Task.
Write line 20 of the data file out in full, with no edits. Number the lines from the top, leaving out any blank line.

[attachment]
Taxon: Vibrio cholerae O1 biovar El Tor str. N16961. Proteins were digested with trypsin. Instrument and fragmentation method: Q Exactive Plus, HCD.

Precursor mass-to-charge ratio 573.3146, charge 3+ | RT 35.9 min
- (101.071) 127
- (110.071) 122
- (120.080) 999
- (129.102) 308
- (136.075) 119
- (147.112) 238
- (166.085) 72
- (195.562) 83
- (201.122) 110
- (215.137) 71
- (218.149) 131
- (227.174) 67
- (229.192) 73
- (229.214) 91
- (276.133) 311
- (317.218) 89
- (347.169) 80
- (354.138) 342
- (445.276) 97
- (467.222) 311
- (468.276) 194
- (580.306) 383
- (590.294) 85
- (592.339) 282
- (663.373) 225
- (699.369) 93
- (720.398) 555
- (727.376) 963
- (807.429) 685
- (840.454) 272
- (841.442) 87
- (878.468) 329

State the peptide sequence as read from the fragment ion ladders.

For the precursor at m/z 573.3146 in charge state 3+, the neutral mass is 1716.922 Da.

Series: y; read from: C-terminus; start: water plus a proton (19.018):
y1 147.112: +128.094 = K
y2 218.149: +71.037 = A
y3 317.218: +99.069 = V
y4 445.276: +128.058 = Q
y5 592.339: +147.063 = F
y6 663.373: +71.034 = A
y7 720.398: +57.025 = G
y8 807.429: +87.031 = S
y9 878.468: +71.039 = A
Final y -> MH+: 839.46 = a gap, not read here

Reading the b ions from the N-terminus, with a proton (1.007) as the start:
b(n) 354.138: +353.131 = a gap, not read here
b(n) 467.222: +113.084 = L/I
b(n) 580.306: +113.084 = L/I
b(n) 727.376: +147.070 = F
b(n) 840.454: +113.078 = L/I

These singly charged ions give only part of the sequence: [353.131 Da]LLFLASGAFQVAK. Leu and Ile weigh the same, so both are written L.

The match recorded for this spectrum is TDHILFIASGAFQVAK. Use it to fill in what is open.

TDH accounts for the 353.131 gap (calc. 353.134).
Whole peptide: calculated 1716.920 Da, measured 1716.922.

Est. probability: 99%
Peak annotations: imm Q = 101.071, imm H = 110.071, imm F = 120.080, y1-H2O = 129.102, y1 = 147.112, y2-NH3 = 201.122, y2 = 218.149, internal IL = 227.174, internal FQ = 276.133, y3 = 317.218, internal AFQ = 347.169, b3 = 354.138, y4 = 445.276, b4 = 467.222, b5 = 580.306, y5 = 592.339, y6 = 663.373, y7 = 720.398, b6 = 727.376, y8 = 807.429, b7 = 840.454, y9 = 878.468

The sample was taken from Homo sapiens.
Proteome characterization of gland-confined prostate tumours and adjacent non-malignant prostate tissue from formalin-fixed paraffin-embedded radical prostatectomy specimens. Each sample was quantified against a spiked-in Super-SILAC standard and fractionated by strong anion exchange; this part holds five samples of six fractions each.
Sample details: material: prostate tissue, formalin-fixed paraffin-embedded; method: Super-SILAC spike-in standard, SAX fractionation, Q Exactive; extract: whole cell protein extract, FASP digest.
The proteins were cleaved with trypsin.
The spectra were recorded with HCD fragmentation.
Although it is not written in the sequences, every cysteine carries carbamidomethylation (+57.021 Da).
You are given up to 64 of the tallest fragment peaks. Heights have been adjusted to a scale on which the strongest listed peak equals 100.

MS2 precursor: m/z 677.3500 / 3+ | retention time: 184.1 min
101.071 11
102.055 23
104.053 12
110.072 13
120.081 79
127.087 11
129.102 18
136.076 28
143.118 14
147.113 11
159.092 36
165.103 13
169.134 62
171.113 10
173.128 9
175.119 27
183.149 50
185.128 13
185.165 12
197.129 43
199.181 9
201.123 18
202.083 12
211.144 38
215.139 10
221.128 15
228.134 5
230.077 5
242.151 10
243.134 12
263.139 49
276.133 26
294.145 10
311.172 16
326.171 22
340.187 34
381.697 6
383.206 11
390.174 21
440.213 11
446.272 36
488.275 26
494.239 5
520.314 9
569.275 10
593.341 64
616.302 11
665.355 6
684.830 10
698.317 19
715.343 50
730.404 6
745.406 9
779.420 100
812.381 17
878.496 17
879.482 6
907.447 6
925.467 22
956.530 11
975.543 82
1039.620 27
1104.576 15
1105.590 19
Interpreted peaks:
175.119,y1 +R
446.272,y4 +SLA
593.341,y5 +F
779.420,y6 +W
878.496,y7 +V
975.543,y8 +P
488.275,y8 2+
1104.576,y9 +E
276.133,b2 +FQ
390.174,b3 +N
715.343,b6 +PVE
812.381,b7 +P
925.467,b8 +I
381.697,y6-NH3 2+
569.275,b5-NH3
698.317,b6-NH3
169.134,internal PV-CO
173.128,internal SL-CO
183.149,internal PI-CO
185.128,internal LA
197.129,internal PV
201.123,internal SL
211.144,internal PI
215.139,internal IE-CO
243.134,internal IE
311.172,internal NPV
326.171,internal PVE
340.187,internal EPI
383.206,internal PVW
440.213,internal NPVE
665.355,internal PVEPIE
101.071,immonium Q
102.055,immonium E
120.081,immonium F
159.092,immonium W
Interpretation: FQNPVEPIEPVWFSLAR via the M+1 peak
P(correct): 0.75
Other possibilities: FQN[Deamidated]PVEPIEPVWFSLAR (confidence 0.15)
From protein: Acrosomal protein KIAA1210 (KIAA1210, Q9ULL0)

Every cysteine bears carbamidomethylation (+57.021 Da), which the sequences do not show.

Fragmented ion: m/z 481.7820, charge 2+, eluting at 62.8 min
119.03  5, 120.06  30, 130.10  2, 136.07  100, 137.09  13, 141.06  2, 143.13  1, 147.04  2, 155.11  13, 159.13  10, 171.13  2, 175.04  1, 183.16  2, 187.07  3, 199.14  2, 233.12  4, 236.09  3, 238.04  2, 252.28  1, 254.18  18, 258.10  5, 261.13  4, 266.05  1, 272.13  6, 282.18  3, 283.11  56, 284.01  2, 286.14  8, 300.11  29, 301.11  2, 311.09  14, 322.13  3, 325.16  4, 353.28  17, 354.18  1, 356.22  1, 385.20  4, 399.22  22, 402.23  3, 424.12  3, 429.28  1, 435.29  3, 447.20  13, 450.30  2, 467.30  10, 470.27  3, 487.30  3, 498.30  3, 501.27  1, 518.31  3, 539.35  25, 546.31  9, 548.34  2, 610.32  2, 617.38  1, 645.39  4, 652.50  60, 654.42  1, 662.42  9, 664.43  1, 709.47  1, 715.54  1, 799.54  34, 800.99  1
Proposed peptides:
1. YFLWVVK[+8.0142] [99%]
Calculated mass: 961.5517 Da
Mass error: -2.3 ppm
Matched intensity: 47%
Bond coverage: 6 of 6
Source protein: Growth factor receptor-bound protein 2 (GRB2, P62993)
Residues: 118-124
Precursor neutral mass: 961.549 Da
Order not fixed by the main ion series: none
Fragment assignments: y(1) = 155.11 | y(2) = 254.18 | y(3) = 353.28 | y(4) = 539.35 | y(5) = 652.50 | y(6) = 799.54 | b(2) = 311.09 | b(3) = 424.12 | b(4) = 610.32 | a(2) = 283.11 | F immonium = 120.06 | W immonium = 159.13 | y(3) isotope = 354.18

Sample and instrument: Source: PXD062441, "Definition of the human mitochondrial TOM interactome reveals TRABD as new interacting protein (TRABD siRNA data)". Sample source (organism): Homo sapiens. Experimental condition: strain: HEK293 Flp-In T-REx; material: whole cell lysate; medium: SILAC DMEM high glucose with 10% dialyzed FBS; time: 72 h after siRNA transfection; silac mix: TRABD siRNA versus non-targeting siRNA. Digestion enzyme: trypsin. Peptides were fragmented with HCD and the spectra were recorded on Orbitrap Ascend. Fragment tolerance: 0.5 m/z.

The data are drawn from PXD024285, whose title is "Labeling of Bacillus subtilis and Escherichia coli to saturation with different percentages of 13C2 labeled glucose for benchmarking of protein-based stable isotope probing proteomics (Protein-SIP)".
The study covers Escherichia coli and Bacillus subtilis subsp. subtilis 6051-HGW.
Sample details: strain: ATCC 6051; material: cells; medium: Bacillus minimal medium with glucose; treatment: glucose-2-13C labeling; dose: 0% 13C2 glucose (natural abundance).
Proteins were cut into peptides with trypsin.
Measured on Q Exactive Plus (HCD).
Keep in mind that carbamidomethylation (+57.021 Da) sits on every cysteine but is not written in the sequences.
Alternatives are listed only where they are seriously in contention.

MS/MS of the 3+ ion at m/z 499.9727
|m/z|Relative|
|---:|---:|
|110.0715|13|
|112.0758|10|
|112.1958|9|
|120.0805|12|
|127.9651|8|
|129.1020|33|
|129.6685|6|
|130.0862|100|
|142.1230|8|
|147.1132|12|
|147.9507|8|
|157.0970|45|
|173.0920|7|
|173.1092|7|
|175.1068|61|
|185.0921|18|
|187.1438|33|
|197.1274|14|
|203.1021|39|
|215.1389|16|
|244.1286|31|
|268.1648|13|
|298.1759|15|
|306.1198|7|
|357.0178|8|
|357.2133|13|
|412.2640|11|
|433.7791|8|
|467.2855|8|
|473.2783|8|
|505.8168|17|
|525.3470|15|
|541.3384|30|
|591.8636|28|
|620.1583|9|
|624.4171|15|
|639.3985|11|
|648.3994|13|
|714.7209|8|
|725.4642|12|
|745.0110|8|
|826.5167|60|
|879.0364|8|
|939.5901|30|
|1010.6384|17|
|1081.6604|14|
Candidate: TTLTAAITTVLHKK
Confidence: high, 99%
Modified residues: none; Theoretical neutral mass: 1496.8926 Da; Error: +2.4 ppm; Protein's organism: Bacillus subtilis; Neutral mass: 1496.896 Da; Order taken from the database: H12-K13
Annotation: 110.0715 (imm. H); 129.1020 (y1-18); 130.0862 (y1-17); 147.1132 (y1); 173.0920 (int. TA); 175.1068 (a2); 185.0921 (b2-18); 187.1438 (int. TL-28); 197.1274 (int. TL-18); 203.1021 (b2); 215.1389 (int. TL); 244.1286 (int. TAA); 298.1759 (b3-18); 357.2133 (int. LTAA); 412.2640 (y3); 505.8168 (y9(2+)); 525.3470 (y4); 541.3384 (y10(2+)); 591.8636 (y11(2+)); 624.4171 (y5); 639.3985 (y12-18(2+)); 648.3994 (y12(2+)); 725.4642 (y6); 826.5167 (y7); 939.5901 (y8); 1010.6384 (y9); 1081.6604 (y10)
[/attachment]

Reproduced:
- (354.138) 342